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Views And Reviews No Holds Barred

Margaret McCartney: We should stop fuelling anxiety

BMJ 2018; 361 doi: https://doi.org/10.1136/bmj.k2399 (Published 04 June 2018) Cite this as: BMJ 2018;361:k2399

Fuelling Anxiety with progestogens and oestrogens Re: Margaret McCartney: We should stop fuelling anxiety

Fuelling Anxiety with progestogens and oestrogens

I agree with Margaret Mc Cartney that posters in GP surgeries, pharmacies, researchers, charities and health promotions should stop fuelling anxiety.1 However, anxiety is often due to biochemical changes caused by common GP prescriptions.

A dramatic example of anxiety is the premenstrual syndrome (PMS) when some women can suddenly experience severe anxiety.2 Women affected can rush around cleaning everything in sight or become aggressive and argumentative. They are also more likely to have traffic accidents and deaths from violence. Biochemically, levels of the enzyme monoamine oxidase (MAO) increase dramatically from as low 1000 to as high as 20 000 units for a few days only at the end of a normal cycle in the premenstrual phase.3,4 When women are prescribed progesterone dominant hormonal contraceptives, or combined HRT, MOA levels can remain high, especially with modern continuous formulations, increasing the risk of accidental deaths or suicides.3,5,6

Women are more likely to suffer from PMS or exogenous hormone mental effects if they also have abnormal zinc/copper ratios and/or red blood cell (RBC) magnesium deficiencies.7 Magnesium is known as “Nature’s Calmer”. Both men and women can have difficulty correcting cellular magnesium deficiency if it is due to too much exercise or malabsorption problems. GPs and hospitals could have RBC tests available as serum magnesium levels are often in the normal range and not helpful in this context.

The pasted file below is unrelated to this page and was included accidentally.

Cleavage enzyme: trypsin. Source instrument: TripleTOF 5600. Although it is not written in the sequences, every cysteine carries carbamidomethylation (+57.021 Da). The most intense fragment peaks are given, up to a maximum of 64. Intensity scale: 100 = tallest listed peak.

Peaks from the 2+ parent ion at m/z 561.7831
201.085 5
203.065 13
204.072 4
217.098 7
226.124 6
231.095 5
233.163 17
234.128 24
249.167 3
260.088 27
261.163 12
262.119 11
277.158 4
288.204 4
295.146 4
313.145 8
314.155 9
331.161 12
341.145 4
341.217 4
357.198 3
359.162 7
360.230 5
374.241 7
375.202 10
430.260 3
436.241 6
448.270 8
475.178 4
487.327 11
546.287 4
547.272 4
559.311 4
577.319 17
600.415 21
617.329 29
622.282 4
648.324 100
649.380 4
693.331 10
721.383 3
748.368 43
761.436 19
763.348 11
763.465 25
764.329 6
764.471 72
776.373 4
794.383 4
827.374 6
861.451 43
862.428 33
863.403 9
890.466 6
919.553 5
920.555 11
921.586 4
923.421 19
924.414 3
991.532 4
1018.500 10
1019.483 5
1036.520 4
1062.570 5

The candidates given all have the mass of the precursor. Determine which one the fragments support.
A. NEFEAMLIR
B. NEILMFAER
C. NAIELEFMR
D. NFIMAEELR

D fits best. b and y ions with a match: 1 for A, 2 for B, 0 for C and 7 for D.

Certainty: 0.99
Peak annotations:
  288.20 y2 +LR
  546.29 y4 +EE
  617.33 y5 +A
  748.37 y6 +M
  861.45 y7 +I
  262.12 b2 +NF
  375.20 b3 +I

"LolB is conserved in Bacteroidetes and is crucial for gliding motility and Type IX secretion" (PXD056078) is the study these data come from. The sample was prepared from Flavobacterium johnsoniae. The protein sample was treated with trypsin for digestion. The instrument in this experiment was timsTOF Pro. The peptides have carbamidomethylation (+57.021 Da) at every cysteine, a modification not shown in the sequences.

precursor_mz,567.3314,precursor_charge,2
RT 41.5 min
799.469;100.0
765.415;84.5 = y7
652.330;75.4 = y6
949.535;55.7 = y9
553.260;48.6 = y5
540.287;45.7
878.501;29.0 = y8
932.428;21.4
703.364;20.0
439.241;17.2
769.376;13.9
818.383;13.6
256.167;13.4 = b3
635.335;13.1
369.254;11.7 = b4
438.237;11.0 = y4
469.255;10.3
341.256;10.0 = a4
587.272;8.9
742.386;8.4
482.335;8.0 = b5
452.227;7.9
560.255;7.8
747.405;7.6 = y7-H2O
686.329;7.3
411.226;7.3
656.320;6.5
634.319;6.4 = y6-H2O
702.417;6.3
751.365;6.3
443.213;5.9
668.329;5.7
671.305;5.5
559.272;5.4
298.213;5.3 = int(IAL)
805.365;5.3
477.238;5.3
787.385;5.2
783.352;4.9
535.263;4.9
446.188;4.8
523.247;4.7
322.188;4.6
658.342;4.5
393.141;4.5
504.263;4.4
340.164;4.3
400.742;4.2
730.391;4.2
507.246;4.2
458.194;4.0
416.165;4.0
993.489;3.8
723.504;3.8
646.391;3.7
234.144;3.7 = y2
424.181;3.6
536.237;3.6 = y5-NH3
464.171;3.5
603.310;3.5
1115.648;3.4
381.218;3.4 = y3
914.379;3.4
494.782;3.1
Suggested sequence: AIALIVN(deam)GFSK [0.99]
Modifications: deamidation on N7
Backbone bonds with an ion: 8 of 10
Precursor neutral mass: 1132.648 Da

1 McCartney M. We should stop fuelling anxiety. BMJ 2018;361:k2399.
2 Greene R, Dalton K. The premenstrual syndrome. BMJ1953;1:1007-1014.
3 Grant ECG, Pryce Davies J. Effect of oral contraceptives on depressive mood changes and on endometrial monoamine oxidase and phosphatases. BMJ 1968;3:777-80.
4 Southgate J, Grant ECG, Pollard W, Pryse Davies J, Sandler M. Cyclical variations in endometrial monoamine oxidase: Correlations of histochemical and quantitative biochemical assays. Biochemical Pharmacology 1968;17:21-26.
5 Grant ECG. The influence of hormones on headache and mood in women. Hemicrania 1975;6:2-10.
6 Price EH. Increased risk of mental illness and suicide in oral contraceptive and hormone replacement therapy studies. J Nutr Environ Med 1998;8:121-128.
7 Grant ECG. The pill, hormone replacement therapy, vascular and mood over-reactivity, and mineral imbalance. J Nutr Environ Med 1998;8:105-116.

Competing interests: No competing interests

05 June 2018
Ellen C Grant
Physician and medical gynaecologist
Retired
Kingston-upon-Thames. UK